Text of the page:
Mt. Hood Live Cam

Meadows offers more than 2,150 acres of pure enjoyment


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  • Mt. Hood Meadows Resort
  • 14040 Hwy 35 - Mt. Hood
  • Oregon 97041 - United States
  • 503.337.2222

A View from Town

If you're visiting Portland, you can't miss Mt. Hood looming in the distance. But you don't have to gaze on the mountain from afar. Our Mt. Hood Territory is so close to the urban core and to Portland International Airport, that in less than an hour, you will be a world away.

The Territory has been divided into three regions: A view from town, abundant countryside, and the great wide open. The urban backdrop of Oregon's Mt. Hood Territory manages to combine the best of all worlds. Tossed in with the historical buildings, quaint shops and restaurants you'll see that the lushness of the Territory abounds. We're proud of our scenic wonderland - the magnificent mountain, forested wilderness, pristine rivers, streams and lakes, and idyllic countryside. "Paradise," is what the pioneers called it. And we agree. Come explore the regions of our amazing Territory!

Here you’ll find the elegant city of Lake Oswego, a cultural and historical center. Be sure to attend the Lake Oswego Festival of the Arts in June. If you’re looking for something off the beaten path, give the Willamette Shore Trolley a go. It’ll take you for a scenic ride along the Willamette River from Lake Oswego to Portland. And vice versa, you’ll be glad to know. Towering trees and stunning floral life will remind you that you’re in Oregon's Mt. Hood Territory. The cities of Gladstone, West Linn and Wilsonville all have their own secrets to discover. Be sure to stop in at the Visitor Information Center in Wilsonville (Exit #283 off I-5) for info about area events and fascinating sites. Then head north on I-205 for an extra long visit at Clackamas Town Center, one of the largest shopping centers in Oregon, located just north of Oregon City. Not to forget, the shopping is always tax-free! There are over 30 hotels, motels and B&Bs in this region.

A visit to Oregon's Mt. Hood Territory wouldn’t be complete without a stop in Oregon City. The three big covered wagons at the End of the Oregon Trail Interpretive Center will let you know you’ve reached your destination – they’re enormous enough to be seen from just about any direction as you approach the City. This is undoubtedly one of the most important historical sites on the West Coast. This is where the Oregon Trail came to an end and all those settlers scattered up and down the seaboard. At the world-class End of the Oregon Trail Interpretive Center and the Museum of the Oregon Territory every one of your questions about pioneer life will be answered. Oregon City is filled with many historical homes, including the Dr. John McLoughlin House, the home of the man who is responsible for claiming the land that is now Oregon City.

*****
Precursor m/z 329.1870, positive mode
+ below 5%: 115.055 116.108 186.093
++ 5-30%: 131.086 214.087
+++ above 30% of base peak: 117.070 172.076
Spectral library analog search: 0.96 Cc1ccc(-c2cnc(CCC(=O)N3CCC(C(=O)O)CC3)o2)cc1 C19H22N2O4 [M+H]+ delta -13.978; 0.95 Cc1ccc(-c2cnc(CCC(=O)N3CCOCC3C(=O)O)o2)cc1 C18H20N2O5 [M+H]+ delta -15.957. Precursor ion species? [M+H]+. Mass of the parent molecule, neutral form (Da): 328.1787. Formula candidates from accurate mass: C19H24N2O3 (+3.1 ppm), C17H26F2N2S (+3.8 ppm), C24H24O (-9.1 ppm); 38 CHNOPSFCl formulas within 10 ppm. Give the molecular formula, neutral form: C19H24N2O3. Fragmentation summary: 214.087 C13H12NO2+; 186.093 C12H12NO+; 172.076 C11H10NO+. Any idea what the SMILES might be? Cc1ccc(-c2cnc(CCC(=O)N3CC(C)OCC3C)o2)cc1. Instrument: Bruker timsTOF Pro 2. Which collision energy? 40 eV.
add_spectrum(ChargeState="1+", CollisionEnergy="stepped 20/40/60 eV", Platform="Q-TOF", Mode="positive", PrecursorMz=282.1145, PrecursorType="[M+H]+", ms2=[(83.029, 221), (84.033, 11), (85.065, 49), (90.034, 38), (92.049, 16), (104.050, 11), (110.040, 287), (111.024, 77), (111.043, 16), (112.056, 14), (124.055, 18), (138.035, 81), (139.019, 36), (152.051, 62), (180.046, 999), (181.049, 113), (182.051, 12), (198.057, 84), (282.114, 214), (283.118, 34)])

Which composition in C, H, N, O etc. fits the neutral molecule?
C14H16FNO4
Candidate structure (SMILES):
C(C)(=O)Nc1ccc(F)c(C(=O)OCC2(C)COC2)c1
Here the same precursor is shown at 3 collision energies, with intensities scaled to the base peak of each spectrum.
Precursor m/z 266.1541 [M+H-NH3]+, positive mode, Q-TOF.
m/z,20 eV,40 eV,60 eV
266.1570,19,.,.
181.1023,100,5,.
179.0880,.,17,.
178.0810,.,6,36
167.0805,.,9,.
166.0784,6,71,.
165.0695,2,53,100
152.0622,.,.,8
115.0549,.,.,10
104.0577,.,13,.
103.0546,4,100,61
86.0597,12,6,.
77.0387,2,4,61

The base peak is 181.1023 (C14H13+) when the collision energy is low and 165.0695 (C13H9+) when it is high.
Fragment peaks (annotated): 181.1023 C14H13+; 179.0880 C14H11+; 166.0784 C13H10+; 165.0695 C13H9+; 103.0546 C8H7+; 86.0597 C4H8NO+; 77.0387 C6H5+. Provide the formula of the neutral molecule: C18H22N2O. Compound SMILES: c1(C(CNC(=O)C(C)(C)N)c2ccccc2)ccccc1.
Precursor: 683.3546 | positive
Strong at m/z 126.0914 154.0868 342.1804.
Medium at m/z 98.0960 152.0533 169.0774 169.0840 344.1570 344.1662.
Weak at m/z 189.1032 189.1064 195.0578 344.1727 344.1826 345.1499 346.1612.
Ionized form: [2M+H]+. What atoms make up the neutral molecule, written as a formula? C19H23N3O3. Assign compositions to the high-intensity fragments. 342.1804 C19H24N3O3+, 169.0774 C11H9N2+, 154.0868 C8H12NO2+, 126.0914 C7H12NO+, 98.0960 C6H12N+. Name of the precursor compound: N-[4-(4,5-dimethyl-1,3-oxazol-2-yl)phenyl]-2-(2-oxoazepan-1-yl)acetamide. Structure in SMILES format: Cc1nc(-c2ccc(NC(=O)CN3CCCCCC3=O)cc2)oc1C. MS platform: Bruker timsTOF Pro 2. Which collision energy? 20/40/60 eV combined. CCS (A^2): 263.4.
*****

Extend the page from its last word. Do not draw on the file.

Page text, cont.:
Abundant Countryside

Start by spending some time in Canby, gleaning historical information to share with friends later. You can cross the scenic Willamette River on the Canby Ferry, one of only three remaining ferries on the river. If you’re yearning for green pastures, turn to any of the smaller farms and interesting sites in the area for adventure. Stop in at The Flower Farmer, where kids and grownups can ride the Phoenix & Holly Railroad through fields of flowers. If that wasn’t enough flowers for you, there’s nothing like Swan Island Dahlias. Over 40 acres of dahlias bloom from August until frost sets in.

Travel southwest to Barlow and continue to experience our endless history. As you head farther, you’ll find unique antique shops and treasures. Just outside Woodburn, plan for a look-see of beautiful proportions. Over 150 varieties of tulips bloom at the Wooden Shoe Bulb Company. There are enough colors to please gardeners the world over. From the western-most border of Oregon's Mt. Hood Territory, turn eastward to Molalla. Don’t miss the Buckaroo Rodeo in early July; it’s one of the oldest rodeos in Oregon. Nine miles southeast of Molalla, the Molalla River Recreation Corridor kicks off. Here is where the outdoor enthusiast’s adventure may begin. You can launch a canoe and paddle 10 miles south to the Table Rock Wilderness.

The greatest thing about the Table Rock Wilderness is that it really is a wilderness. It has steep, rugged terrain, towering basaltic cliffs, spectacular vistas and brilliant wildflowers. A sixteen-mile trail system suitable for both people and horses extends along the prominent ridges within the Wilderness. Rock climbing is also a favored sport in the area. Throughout the Table Rock Wilderness you’ll find camping spots perfect for the tent or the RV.